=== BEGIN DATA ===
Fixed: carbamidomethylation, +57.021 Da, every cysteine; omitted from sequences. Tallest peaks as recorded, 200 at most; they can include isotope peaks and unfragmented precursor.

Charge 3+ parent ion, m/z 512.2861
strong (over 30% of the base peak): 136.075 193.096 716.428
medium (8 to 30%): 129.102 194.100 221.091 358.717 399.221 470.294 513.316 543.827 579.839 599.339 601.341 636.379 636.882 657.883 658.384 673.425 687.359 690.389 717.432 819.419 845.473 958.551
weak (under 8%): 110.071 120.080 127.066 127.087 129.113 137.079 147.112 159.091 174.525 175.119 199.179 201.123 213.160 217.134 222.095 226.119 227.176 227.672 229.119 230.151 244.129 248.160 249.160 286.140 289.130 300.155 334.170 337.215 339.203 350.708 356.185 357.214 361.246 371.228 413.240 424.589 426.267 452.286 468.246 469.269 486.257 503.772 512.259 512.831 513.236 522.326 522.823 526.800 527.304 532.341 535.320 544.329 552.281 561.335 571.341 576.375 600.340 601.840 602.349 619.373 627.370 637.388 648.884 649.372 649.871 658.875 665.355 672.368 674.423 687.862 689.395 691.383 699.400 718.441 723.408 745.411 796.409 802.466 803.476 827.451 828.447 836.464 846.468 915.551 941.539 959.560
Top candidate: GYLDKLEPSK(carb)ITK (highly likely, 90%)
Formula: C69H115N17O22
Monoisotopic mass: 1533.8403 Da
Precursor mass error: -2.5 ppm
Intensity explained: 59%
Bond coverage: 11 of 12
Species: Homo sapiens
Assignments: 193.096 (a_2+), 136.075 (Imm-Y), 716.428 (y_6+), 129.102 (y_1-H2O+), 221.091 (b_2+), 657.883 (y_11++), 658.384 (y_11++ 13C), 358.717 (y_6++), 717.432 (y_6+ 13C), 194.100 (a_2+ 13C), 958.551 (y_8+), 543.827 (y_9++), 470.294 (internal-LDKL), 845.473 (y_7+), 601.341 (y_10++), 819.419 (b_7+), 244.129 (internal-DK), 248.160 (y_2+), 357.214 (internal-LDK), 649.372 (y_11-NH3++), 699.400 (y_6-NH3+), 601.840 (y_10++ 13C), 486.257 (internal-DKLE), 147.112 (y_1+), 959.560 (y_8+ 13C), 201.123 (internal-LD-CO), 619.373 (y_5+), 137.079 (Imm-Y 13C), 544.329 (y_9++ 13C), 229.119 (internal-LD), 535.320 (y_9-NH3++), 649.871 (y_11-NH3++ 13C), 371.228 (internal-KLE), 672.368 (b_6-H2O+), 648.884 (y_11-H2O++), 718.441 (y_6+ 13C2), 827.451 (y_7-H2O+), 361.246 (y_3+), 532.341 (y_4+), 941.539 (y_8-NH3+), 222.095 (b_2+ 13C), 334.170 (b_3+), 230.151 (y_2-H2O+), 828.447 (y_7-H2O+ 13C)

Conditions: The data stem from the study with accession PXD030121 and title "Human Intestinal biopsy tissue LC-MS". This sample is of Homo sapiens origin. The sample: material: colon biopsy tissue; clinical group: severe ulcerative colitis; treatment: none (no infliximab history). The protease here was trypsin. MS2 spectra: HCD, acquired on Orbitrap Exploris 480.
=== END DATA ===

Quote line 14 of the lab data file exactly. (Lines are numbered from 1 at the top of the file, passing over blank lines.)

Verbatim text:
Conditions: The data stem from the study with accession PXD030121 and title "Human Intestinal biopsy tissue LC-MS". This sample is of Homo sapiens origin. The sample: material: colon biopsy tissue; clinical group: severe ulcerative colitis; treatment: none (no infliximab history). The protease here was trypsin. MS2 spectra: HCD, acquired on Orbitrap Exploris 480.